Opera singers prepare like Olympic athletes for ‘Tosca’ in Washington
On the eve of every performance, Riccardo Massi goes silent, not uttering a single word all day. It’s part of the Italian tenor’s strict regimen to preserve his instrument: His vocal cords.
“I experimented a lot, and I saw this is the best thing to do,” said Massi, the male lead in Puccini’s beloved “Tosca” through May 25 at the Kennedy Center in Washington. “My voice needs rest.”
There are 2,364 seats in Washington’s opera house, and the singers need to reach each one unamplified.
“So much of the craft is how you create this sound using only the bodies of the singers and the instruments of wood and metal,” said Washington National Opera general director Timothy O’Leary.
“Opera singers are like Olympic athletes, creating incredible feats with their bodies.”
Retaining the heavy build of his martial artist and stuntman past, the 1.90-meter Massi, 40, is setting his mark in the Italian spinto repertoire.
His booming voice cuts through a full orchestra, equally at ease in lyrical or dramatic roles filled with affecting Italianate sobs.
Having performed as Cavaradossi in London, Hamburg and Sydney, he takes the role to Dresden next week.
In Washington, he’s performing opposite Keri Alkema as the title fiery diva.
Especially thrilling is the despair he brings to the top notes in the aria “E lucevan le stelle,” as Cavaradossi recounts his love for Tosca while awaiting execution.
“You warm up your body and you open up your body because the body is singing,” said Massi, who stretches for 1.5 hours before vocalizing for as long to prepare.
“The voice doesn’t have to do anything with the cords. They just have to vibrate... in the most passive way, with no pressure, no tension.”
In order to maintain his vocal cords, Massi watches his weight, skipping bread, pasta, alcohol and sweets altogether. He no longer lifts weights or runs, activities that can tense up or stress the diaphragm and vocal cords.
It took 150 hours of rehearsals over 27 days to finalize the production. Each show involves 217 staff, including 96 stage performers, 66 musicians in the pit and another seven backstage.
Staff spent eight weeks on the period costumes, including Tosca’s hand-printed mauve chiffon gown in Act I.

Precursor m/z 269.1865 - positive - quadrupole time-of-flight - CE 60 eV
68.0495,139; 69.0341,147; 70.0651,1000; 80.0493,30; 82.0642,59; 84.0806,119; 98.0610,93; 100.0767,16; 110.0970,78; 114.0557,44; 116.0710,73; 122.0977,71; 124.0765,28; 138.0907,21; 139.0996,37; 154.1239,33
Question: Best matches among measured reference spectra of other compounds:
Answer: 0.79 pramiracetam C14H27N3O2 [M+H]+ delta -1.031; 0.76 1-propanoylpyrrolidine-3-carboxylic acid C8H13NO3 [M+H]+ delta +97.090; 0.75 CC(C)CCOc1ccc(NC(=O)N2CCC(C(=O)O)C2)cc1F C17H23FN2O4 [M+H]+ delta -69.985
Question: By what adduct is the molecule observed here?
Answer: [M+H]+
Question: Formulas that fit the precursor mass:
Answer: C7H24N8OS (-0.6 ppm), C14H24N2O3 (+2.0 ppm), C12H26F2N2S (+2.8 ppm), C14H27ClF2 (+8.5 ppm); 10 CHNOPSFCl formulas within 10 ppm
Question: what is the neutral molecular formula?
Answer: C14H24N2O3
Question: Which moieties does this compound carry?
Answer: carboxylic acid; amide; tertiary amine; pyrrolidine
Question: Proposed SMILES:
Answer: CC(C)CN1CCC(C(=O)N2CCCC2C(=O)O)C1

Sumptuous trompe l’oeil scenery borrowed from the Seattle Opera evokes a towering church interior, a palatial apartment and the Castel Sant’Angelo mausoleum of Rome in 1800.
The sets were likely created in the 1940s, so their designers may have been trained by those from the opera’s first production in 1900.
The story of love and loss has special resonance in the #MeToo era, with Tosca rejecting villain Scarpia’s demands for sexual favors and killing him after singing her soaring aria “Vissi d’arte” in Act II.
After Cavaradossi’s death, she flings herself backwards from a parapet before the curtain drops.
“Opera is a crazy way to tell a story because there are all the art forms simultaneously. It requires massive suspension of disbelief... all the human forces of a theater company and the symphony orchestra combined, and more besides,” said O’Leary.
“Some cases, I would argue this is one of them, resist interpretation. It makes sense in the time and place when they were originally set. And when you overdo interpretation, it works against the material.”
The WNO production sticks closely to the score, with visual tensions crafted by director Ethan McSweeny, who has a classical theater background.
Rome-born conductor Speranza Scappucci masterfully unifies the singers on stage and the orchestra in the lowered pit.
“I want to try and understand what the composer wanted,” added Scappucci, who like Massi pores over source materials.
“It should never sound like an imposition but rather trying to convince the artists in front of you, the singers or the orchestra or the chorus.”
Massi likened that symbiosis to “instinct.”
“With no empathy between the pit and the stage, there is no art. Of course, there is music, but it’s not art. And when you have this deep connection between the two, the audience can tell, trust me, even if they never saw opera before,” he said.
Scappucci, 46, has been in high demand since she made her European debut in 2013, appearing a year later at the WNO in her first major U.S. opera house production.
It’s a dizzying rise for someone who started as an opera rehearsal pianist.
The music director at the Opera Royal in Liege, Belgium, she has conducted at the prestigious Vienna, Barcelona, Rome and Zurich opera houses, with a Paris Opera debut planned for next year.